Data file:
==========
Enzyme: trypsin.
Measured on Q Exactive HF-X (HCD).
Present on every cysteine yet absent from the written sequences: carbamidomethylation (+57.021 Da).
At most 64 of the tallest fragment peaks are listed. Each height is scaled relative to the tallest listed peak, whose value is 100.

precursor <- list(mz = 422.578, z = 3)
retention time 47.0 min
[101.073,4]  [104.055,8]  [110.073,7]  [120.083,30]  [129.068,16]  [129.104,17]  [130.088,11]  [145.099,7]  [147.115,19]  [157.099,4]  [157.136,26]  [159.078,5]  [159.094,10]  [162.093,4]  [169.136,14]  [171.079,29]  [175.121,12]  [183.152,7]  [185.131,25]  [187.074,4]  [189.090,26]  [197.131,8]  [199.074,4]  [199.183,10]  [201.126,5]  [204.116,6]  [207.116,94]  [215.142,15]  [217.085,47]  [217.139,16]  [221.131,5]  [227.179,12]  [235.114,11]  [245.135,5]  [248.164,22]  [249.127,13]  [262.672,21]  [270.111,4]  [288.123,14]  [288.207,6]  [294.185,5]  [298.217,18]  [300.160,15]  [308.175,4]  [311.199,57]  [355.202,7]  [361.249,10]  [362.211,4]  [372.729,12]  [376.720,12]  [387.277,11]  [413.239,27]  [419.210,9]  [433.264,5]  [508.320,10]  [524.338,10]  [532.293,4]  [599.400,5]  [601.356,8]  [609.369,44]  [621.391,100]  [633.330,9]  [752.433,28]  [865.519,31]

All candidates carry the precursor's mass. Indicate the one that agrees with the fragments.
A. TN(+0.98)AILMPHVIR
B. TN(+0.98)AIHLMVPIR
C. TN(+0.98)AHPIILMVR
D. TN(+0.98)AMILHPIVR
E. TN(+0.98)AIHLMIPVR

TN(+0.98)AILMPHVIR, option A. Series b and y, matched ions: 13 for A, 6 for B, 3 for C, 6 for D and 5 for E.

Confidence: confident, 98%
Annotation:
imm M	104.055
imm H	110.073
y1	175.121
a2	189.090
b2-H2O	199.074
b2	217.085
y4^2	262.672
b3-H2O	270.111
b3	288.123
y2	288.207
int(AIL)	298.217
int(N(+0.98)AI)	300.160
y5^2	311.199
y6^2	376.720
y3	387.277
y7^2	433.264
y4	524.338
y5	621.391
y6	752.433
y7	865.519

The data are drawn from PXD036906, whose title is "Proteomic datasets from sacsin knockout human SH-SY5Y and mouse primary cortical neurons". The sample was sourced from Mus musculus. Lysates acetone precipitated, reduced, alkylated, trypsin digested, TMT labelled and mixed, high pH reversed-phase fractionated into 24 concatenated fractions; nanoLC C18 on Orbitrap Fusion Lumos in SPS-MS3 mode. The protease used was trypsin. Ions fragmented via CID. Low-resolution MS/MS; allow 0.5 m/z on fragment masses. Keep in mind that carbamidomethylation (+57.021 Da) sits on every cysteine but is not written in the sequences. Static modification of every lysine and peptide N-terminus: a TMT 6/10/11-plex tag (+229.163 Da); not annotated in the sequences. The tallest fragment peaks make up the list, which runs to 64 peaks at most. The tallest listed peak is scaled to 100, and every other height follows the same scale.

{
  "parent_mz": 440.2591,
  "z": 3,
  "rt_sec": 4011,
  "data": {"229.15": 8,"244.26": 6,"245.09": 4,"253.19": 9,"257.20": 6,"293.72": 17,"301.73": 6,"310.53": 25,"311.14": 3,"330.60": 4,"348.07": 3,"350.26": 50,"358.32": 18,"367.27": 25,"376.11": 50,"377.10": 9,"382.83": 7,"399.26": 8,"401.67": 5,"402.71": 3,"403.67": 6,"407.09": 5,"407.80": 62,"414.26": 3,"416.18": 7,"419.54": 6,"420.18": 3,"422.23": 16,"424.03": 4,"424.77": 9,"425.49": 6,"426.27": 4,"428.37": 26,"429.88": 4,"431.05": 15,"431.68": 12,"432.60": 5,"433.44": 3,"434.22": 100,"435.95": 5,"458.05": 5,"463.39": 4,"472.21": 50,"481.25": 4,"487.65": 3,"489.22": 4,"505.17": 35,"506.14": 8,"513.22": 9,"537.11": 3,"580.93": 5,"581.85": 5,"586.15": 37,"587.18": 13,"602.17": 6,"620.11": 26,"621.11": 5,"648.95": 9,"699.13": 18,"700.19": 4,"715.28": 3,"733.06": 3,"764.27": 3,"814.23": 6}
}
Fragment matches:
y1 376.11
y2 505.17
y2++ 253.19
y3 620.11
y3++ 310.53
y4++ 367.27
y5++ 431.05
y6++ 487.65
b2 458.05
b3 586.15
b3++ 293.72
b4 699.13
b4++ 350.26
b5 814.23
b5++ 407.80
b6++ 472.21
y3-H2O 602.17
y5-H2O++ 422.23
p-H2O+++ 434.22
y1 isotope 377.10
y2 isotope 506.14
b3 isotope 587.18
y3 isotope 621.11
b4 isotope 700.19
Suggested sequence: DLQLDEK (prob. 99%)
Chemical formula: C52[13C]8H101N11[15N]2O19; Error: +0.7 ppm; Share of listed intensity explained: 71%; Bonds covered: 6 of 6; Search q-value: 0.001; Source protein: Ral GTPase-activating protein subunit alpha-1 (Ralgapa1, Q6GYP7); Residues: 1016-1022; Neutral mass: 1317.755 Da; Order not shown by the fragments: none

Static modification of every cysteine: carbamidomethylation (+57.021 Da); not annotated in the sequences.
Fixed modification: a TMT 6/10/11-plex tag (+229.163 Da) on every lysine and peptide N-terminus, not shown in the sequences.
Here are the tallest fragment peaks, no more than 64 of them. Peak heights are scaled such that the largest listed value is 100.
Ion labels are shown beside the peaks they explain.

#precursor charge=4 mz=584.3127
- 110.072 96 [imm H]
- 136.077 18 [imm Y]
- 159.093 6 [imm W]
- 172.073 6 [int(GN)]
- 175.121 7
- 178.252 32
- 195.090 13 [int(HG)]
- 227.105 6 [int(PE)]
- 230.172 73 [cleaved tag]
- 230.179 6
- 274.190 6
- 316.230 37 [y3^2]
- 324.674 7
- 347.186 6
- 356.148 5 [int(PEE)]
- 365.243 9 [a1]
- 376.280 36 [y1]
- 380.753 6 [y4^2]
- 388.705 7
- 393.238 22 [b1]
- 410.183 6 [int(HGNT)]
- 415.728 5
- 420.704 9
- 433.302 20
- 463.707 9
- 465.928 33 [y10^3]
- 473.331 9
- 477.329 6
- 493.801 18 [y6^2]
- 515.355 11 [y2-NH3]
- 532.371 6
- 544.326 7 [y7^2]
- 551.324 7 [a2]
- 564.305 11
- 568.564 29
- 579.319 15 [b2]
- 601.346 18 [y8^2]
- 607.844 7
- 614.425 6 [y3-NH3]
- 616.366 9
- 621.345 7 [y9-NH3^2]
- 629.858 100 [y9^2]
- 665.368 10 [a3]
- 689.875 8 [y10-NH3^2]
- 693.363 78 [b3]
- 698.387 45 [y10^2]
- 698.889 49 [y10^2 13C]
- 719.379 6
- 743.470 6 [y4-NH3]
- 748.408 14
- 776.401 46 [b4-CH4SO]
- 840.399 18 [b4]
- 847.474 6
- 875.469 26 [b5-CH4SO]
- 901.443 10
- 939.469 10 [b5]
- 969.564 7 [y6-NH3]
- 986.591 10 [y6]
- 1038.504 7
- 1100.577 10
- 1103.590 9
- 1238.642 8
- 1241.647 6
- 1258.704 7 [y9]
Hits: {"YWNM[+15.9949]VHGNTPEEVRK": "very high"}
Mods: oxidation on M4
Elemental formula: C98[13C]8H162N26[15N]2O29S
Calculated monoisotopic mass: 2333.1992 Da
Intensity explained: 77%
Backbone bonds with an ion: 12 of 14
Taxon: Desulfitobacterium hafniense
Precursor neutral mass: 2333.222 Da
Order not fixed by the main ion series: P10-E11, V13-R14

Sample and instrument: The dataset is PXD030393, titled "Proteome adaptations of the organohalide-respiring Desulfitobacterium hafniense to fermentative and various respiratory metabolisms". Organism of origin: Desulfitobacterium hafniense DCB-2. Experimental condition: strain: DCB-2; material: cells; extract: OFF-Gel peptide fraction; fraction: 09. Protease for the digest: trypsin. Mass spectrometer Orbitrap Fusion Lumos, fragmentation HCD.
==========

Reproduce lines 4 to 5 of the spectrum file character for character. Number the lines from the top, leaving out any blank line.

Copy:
At most 64 of the tallest fragment peaks are listed. Each height is scaled relative to the tallest listed peak, whose value is 100.

precursor <- list(mz = 422.578, z = 3)